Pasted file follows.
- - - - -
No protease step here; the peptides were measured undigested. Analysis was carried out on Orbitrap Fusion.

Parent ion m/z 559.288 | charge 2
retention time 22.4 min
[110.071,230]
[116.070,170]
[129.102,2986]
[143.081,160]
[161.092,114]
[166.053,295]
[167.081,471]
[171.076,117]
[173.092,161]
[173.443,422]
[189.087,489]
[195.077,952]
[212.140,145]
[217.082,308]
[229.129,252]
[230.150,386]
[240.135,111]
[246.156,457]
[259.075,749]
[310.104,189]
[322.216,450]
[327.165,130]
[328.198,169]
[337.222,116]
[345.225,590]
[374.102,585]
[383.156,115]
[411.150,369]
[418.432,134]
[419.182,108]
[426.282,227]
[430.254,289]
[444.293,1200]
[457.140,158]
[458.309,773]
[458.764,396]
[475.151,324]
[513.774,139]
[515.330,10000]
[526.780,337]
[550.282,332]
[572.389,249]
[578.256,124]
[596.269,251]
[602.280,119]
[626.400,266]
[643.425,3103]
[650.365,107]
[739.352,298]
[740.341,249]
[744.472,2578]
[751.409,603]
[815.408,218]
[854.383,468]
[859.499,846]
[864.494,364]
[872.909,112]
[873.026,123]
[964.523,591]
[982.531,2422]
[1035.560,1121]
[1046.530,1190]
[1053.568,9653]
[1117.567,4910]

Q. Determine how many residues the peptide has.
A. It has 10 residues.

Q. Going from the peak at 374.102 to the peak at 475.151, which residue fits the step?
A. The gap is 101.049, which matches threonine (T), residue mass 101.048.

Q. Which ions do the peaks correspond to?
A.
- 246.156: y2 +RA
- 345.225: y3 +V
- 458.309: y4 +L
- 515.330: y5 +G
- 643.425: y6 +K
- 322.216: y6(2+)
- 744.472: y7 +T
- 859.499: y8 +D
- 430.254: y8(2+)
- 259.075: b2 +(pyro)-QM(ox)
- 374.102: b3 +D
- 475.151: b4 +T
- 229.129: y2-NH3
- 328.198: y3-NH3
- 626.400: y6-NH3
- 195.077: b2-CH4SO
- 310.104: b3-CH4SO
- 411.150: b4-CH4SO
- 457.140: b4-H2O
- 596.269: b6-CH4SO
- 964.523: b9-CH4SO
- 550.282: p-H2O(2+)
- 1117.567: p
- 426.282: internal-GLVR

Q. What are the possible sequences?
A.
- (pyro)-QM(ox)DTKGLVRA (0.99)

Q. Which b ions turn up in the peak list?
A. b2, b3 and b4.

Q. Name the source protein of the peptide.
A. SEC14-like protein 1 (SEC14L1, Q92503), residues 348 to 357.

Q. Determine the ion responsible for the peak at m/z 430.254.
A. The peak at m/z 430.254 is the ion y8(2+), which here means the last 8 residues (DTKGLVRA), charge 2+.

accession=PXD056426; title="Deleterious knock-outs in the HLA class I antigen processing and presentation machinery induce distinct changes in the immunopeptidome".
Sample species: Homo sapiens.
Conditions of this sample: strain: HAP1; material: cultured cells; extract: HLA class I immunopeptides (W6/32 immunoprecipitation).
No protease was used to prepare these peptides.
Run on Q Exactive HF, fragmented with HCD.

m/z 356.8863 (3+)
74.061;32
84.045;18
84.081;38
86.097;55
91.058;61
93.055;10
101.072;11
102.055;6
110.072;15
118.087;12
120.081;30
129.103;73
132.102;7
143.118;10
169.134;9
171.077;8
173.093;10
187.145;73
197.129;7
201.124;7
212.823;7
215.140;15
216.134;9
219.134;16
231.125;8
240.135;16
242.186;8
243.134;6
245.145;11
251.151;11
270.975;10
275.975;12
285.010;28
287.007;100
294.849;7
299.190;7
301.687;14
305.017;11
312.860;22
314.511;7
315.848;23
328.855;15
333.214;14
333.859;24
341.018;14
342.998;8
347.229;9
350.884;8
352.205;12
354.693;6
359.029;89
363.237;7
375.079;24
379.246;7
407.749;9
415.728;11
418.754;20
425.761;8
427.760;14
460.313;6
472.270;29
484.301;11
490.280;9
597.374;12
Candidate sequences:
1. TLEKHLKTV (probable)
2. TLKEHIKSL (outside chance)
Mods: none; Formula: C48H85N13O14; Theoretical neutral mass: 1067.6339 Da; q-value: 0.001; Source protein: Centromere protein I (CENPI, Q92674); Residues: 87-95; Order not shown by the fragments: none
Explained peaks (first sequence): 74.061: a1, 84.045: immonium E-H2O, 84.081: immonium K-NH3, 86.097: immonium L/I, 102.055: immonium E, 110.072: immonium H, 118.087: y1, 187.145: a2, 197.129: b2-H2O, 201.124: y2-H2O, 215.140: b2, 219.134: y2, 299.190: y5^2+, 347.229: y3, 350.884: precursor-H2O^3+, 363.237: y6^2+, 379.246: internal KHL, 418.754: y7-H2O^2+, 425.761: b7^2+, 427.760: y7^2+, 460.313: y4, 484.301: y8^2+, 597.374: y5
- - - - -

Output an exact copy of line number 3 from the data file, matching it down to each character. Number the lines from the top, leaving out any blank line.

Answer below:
retention time 22.4 min